During the summer months we are doing a roadtrip to Iceland, driving through Germany and along the Danish west coast to the ferry in Hirtshals/Denmark. First destination are the Faroe islands, where we are staying for a few days. Then the ferry will continue to Iceland. Overall we will be on the road for 4 months, thereof 3 months on Iceland focussing on the West fjords and the highland tracks. We will be joined by two other Mercedes Vario 4x4 owners.
We have enough storage capacity in our Benny, so it makes sense to take food with us to Iceland. Per person you can take 3kg of food duty-free with you.
Look on www. tollur.is for the latest infos about importing food into Iceland and the exceptions for meat, milk, alcohol etc.
Sure, Iceland also has supermarkets and the choice is good, but the price levels are significantly higher. And sometimes its good to have your favorite coffee or chocolate on board. Or good wholegrain bread. Think of sitting in your vehicle somewhere in the West fjords and it is raining the whole day. Then it is good to have a good book and a good coffee and may be good chocolate ;-).
Our food will be a mixture of local, fresh food (fish, salads etc.), canned food and ready-made meals. Canned food is not necessarily bad food. It is very practical if you are far away from the next supermarket or in the middle of nowhere in the Islandic highlands.
Last time on Iceland (1997 and 2009) we experienced the local bread mostly as white, soft and fluffy. May be this has changed meanwhile. We will find out. But to be prepared, we take several kilos of canned wholegrain bread and hearty bread mixes for our Omnia oven with us. We will survive :-).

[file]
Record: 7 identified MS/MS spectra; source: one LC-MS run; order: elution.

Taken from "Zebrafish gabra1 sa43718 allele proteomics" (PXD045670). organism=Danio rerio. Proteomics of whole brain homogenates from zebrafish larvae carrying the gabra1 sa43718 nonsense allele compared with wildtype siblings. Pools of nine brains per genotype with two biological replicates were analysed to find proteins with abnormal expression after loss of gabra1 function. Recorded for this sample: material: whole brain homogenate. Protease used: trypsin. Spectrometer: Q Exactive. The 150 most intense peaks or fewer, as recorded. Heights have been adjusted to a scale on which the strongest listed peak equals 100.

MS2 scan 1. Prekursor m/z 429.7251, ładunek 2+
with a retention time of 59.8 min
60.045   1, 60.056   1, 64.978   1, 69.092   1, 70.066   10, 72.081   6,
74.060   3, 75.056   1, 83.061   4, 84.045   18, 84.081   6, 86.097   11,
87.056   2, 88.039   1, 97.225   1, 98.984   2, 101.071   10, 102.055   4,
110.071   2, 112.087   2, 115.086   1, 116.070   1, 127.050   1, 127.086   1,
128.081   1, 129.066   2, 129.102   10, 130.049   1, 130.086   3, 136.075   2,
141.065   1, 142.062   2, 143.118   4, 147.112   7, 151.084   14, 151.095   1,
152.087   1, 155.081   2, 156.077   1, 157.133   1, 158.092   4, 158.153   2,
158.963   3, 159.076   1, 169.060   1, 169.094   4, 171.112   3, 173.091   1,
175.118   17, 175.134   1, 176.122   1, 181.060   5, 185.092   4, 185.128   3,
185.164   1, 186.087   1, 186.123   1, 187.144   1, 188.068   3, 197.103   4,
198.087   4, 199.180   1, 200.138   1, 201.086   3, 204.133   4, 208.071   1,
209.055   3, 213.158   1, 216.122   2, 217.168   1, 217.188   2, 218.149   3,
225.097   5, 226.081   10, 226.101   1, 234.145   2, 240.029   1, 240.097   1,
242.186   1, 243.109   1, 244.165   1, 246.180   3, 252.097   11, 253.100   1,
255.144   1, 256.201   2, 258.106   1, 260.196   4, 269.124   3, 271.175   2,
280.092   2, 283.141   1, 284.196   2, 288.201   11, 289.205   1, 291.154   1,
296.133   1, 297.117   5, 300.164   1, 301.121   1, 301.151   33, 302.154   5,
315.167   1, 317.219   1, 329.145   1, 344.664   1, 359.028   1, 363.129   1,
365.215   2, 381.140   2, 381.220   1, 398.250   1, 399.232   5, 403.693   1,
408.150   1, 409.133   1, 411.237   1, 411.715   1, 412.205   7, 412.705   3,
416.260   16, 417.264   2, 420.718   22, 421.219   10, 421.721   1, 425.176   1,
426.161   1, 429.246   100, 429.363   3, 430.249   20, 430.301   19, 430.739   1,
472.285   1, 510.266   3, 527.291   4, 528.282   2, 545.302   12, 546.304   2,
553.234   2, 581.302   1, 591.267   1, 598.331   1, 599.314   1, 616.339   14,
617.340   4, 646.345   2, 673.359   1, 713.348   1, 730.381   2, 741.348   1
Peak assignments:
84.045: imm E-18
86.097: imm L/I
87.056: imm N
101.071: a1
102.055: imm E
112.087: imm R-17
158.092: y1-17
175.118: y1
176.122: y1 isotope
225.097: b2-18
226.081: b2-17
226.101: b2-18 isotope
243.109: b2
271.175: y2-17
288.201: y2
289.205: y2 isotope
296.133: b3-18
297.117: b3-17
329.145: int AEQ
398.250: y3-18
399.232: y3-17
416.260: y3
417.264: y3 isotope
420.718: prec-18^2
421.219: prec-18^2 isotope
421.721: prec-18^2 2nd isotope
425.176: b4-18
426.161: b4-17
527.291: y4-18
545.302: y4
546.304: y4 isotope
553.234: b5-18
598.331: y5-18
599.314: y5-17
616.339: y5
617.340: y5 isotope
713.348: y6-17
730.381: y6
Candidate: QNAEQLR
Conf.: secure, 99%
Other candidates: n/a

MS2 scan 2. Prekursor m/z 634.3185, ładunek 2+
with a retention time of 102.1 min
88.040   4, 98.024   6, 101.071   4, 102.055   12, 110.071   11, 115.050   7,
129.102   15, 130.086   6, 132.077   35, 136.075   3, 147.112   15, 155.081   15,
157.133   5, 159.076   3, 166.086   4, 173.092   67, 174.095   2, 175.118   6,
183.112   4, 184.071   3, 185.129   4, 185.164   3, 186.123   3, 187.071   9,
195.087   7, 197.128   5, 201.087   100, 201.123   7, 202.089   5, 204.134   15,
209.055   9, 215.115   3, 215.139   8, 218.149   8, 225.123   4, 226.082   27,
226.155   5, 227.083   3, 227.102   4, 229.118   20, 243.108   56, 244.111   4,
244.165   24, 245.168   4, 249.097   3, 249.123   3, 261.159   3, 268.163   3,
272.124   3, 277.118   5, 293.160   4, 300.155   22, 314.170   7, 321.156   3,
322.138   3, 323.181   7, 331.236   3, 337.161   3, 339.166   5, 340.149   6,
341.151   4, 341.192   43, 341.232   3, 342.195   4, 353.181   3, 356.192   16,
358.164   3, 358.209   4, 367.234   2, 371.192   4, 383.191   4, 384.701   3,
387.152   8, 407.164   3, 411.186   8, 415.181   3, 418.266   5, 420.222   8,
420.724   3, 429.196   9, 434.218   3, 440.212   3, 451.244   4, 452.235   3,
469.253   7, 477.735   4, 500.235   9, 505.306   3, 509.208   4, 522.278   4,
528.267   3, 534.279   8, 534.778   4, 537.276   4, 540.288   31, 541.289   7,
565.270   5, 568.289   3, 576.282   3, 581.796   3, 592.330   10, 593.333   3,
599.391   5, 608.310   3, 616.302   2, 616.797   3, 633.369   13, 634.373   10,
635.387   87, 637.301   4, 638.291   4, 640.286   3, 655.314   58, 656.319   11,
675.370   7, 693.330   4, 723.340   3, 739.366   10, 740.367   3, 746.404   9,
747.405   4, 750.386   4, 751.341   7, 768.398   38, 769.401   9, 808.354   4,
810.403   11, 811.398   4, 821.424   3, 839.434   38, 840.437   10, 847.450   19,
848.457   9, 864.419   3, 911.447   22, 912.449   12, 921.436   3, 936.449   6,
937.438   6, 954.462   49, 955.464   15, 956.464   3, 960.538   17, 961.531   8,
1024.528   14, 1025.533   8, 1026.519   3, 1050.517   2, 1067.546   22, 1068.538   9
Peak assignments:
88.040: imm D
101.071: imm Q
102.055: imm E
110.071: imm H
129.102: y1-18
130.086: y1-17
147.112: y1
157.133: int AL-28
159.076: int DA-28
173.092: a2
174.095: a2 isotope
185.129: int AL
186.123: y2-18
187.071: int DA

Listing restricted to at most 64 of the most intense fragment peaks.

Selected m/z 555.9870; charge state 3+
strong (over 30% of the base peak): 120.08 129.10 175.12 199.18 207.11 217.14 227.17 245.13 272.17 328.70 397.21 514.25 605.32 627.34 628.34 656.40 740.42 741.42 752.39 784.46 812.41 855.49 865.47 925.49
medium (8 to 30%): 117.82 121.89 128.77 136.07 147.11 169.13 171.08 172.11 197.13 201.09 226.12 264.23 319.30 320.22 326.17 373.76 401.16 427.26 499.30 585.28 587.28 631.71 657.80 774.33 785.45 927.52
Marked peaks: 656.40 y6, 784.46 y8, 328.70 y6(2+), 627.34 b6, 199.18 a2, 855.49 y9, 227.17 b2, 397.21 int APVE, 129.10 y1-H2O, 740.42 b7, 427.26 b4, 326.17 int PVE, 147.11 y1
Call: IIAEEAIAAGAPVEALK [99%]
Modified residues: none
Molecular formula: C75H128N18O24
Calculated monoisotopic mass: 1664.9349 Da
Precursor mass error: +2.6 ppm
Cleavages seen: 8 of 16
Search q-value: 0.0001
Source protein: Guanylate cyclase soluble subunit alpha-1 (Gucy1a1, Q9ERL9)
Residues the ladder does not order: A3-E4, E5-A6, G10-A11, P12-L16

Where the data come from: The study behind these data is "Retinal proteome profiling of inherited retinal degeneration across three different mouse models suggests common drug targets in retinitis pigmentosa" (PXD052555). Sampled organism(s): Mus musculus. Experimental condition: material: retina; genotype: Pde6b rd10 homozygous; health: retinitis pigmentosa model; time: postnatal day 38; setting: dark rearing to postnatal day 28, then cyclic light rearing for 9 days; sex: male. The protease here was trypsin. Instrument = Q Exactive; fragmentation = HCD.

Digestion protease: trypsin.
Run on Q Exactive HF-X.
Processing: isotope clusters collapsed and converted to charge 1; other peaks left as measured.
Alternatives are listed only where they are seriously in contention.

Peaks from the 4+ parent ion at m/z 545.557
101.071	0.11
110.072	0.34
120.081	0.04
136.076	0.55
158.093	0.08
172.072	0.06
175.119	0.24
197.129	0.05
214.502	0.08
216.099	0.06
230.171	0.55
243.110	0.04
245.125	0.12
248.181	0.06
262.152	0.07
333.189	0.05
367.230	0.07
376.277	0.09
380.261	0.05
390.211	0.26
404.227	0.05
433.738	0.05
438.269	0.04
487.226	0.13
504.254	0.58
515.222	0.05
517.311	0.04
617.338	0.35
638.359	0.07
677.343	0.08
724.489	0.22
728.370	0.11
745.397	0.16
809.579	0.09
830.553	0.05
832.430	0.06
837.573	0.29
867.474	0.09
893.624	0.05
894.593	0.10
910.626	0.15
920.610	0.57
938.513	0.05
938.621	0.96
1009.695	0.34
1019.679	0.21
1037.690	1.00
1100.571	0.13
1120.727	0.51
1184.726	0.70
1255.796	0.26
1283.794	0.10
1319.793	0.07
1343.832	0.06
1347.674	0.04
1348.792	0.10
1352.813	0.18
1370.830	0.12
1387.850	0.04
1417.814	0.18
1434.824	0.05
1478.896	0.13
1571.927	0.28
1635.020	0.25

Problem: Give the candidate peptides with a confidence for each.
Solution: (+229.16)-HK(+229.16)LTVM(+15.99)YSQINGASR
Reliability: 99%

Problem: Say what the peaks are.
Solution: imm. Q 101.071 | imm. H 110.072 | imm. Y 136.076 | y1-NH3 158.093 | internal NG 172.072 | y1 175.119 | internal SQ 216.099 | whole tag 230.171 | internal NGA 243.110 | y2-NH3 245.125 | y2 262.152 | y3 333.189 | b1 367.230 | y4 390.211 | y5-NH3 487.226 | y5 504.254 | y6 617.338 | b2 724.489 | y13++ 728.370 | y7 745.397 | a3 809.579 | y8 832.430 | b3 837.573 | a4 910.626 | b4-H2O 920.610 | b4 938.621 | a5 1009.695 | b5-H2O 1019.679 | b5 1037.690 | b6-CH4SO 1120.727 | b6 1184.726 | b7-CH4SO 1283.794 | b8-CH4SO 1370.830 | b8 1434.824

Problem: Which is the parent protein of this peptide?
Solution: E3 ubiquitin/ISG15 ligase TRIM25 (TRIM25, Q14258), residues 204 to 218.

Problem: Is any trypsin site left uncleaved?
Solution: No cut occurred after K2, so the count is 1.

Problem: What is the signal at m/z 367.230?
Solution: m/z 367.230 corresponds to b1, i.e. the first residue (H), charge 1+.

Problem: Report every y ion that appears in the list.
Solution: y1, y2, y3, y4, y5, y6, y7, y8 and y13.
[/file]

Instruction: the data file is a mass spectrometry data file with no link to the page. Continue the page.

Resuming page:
So counting all food together, we have about 85kg to declare at the customs, which will cost us around 65 EUR, which is fair. Here we are sitting in the basement at home, preparing the food inventory list to make the customs officer in Iceland happy. If you don't have such an inventory list, the customs officer estimates the food weight, which can be more or less.
Iceland is very restrictive on alcohol. You can bring 6 bottles of wine per person duty-free to Iceland, and 0 bottles of beer. Or you can choose combinations of
them. Anyway. Buying alcohol in Iceland is only possible at licenced dealers and is very expensive.
The exhaust pipe of our Mercedes Vario was a problem, because it runs under the cardan shaft and so limits the ground clearance (see picture with the original pipe run). On Iceland we will cross rivers and drive bad roads, so the risk of damaging our exhaust system is high.
That's the reason that we looked for an experienced truck workshop to change the exhaust pipe.
After the adaption: This picture shows the new pipe run above the cardan shaft. This was the only technical change which we made for Iceland. But this change was
Being 4 months on the road, is is recommended to prepare the journey and the vehicle. We did this little video about our preparations. It is in German, but with English subtitles.